There’s nothing better than showing your sketches in the best light — and photos — possible. Here are some tips and techniques on how to make them look their best.
This post is inspired by one of the questions I had after giving my sketchnoting class at General Assembly the other night: what are the best ways of capturing what we sketch, and getting them into formats we can use and share?
Great question. These days, capturing and sharing your sketches using your smartphone or tablet is the way to go, but it’s worth knowing a few details if you want to get the best results. Here are some tips and app recommendations to get you capturing your sketches like a pro. All are free, and (unless otherwise stated) all are available for both iOS and Android.
Just so you can see how the results of these recommendations compare, here is a photo of my sketch, taken with my iPhone:
It depends on how you’re going to use the sketches
First things first: you have to know what you want to capture your sketches for. It’s all about where your sketches will end up:
- Instant sharing on social media or your intranet – Snap away! That camera phone is fine
- Capturing for project work or for a presentation – You’ll want your images nice, white and clean, in a way that fits your workflow
- Enhancing, colouring and editing – A smooth vectorised image is best
If you just want an image of your sketches to share on Instagram, Twitter and so on (or maybe your work intranet or chat room), the camera app on your smartphone is fine. Some pro tips:
- Always get your sketch in as much light as possible
- Watch out for shadows of either you or your phone
- Try dynamic angles for added interest
- Include the edges of the paper or sketchbook, and the markers you used; people love to know more about the process behind the magic of the final sketch
Capturing for project work or for a presentation
The camera phone probably won’t give you a sharp clean bright squared-off image, so go for a scanner app like CamScanner (for iOS or Android) or Office Lens (for iOS, Android or Microsoft). Both of these are mainly meant for document scanning (as well as receipts and business cards), but their image scanning is great too. Both have great edge detection and perspective fixing… so no more wonky images at odd angles to tidy up!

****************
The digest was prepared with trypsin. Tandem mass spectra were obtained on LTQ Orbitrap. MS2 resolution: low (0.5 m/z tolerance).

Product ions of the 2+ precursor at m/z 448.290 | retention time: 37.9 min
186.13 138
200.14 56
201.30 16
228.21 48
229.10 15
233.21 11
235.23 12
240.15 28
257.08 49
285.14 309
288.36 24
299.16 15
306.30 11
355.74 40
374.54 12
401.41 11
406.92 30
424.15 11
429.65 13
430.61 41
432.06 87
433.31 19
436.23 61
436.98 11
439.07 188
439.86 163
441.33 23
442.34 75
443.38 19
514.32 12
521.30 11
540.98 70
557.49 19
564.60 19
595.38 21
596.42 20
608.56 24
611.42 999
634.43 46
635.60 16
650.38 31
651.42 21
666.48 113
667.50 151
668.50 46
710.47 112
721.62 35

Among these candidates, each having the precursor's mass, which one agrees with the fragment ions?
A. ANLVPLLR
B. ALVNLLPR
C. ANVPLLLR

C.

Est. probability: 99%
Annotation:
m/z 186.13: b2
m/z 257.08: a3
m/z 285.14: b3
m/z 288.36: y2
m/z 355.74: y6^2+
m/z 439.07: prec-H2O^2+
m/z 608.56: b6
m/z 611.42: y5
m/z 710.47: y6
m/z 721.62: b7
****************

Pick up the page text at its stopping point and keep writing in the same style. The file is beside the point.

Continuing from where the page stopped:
What’s more, both include optical character recognition (OCR), so depending on how neat your writing is, they will automatically capture that in an editable format too.
Office Lens is perfect if you already use OneNote or OneDrive, and you can export your scans as editable Office files. It also has a great feature of being able to toggle between ‘Photo’ view, ‘Document’ view and ‘Whiteboard’ view, depending on what result you’re after. The ‘Whiteboard’ view can give amazing results of your scrawls on a whiteboard, even in a dim room. But beware! As you can see in the demo image below, coloured shapes end up looking pretty janky.
Other worthy scanning apps are Scanbot (super fast if you have lots of separate sketches to scan in one go), Evernote’s Scannable, and TinyScanner (iOS or Android). Evernote itself has a great image scanner, and will save your photos directly to your Evernote or to any other one of your favourite clouds. If you don’t use Evernote, then the stand-alone Scannable app is worth a try.
Enhancing, colouring and editing
Maybe you need to capture your sketches to tidy up a lot more in an image editing application? Or add colours, or combine sketches together? If that’s the case, any of the scanning apps above are fine, but try Adobe Capture CC (iOS and Android), and capture your sketches as vectorised images. It does a tremendous job of cleaning up, clarifying and smoothing out the lines of the sketch.
There are loads of digital drawing apps that let you import existing images (either from the camera or the albums on your smartphone), so I’ll leave those for another day. But I have to mention SketchBook by Autodesk (iOS and Android). SketchBook not only lets you import an image as a new shot from your camera, but it lets you erase the colour of the paper behind the sketch, so that it sits on a transparent background. This is super useful if you want to add layers of colour ‘behind’ your sketch.
Try them out
I hope these tips have given you some ideas for how to get better results when capturing and sharing images of your sketches. What works best for you? What pro tips do you have to share? Let me know in the comments section below.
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